After 77 years, the founding company of Ebony and Jet magazines will soon cease to exist. We talk with two former writers and editors about the history and legacy of Johnson Publishing.
More than 2,800 streets make up Chicago’s famous grid, and city planners and developers drew the streets’ names from all sorts of people and places – including some of our own politicians.
Forty years ago, Chicago elected its first female mayor. We remember the historic victory of former Mayor Jane Byrne.
Dozens of old glass negatives found in the attic of a North Side home lead to a surprising discovery, just days before the house was scheduled to be torn down.
Preservation Chicago has released its annual list of Chicago’s most threatened historic buildings – and this year, it includes two return entries and an entire category of buildings that dot Chicago’s neighborhoods.
Just how did Chicago wind up with 50 wards and 50 aldermen? Geoffrey Baer does the math in this edition of Ask Geoffrey. And: five fast facts about Chicago mayors past.
For almost 50 years, 20th Century TV and Stereo has repaired stereos, tape decks, VCRs and more. But the mom-and-pop shop is fighting to remain relevant as technology continues to evolve.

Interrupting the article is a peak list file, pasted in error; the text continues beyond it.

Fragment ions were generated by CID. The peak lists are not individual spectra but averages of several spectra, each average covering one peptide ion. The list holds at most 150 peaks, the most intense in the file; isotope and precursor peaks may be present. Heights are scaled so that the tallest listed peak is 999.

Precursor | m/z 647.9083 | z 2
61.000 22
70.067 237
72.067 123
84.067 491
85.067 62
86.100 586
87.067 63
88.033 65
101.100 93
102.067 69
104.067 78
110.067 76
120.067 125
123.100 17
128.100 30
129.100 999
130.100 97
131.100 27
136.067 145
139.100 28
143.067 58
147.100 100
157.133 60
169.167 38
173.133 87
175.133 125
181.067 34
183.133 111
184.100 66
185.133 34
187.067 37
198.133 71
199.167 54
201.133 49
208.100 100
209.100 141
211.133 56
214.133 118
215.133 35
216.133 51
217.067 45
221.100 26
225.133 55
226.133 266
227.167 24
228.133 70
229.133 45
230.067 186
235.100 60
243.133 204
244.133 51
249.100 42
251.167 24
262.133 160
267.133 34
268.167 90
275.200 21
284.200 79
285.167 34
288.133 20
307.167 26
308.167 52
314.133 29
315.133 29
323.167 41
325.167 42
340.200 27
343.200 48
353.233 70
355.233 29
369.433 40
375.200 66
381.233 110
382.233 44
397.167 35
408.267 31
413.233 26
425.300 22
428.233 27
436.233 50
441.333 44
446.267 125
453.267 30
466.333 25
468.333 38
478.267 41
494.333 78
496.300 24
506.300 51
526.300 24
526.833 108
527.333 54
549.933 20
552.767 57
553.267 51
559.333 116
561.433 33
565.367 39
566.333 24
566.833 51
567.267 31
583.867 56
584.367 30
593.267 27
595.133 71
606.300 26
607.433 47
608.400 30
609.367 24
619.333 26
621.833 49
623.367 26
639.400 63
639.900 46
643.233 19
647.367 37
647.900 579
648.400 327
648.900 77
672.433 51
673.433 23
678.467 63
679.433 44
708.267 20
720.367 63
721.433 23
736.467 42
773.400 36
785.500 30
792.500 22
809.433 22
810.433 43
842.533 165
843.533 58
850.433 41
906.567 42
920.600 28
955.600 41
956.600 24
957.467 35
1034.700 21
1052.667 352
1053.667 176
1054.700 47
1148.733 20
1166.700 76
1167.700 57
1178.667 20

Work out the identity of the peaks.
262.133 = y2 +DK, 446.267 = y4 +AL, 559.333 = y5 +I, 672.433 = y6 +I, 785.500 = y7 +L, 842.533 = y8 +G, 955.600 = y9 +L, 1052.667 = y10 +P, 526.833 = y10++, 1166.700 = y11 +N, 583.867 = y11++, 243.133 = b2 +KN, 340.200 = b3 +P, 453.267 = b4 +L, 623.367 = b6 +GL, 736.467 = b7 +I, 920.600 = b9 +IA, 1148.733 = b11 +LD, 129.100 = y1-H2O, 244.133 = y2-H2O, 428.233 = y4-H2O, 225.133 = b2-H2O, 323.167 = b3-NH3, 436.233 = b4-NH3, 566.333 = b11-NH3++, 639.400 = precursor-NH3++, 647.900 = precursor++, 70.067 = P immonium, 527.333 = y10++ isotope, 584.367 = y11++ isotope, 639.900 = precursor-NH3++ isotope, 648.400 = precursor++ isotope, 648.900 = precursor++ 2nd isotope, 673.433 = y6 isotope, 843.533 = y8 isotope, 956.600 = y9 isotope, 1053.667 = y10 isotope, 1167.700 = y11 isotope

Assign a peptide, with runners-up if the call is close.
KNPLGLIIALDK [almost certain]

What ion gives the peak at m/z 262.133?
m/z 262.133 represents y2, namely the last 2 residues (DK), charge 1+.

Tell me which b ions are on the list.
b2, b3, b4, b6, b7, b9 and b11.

After decades of neglect and decay, Chicago’s historic Uptown Theater is finally being brought back to life. And some of the original light fixtures – painstakingly restored – will soon make their way back to the 1925 movie palace.
When walking through Chicago’s older neighborhoods, you can often find hints about the history of their buildings just by looking up. Geoffrey Baer looks back – and up – at some architectural gems.
A new book by Chicago-based author Greg Borzo explores the city’s bygone restaurants, from the high-end to the bizarre.
How a recently discovered film shot in Chicago more than 120 years ago still makes a powerful statement – without saying a word.
Books about Chicago and the city’s impact around the world are featured in the new book, “Chicago by the Book.” Why some made the cut – and others didn’t.
After more than four decades, a beloved Rogers Park restaurant is shutting down – possibly for good – at the end of the year.
A viewer says her uncle used to swipe eggs from a factory in Bronzeville in the 1940s or ‘50s. Chicago history eggs-pert Geoffrey Baer has the surprising answer to that and other questions.
Travel through American automotive history with a glimpse at an extraordinary private collection of vintage cars.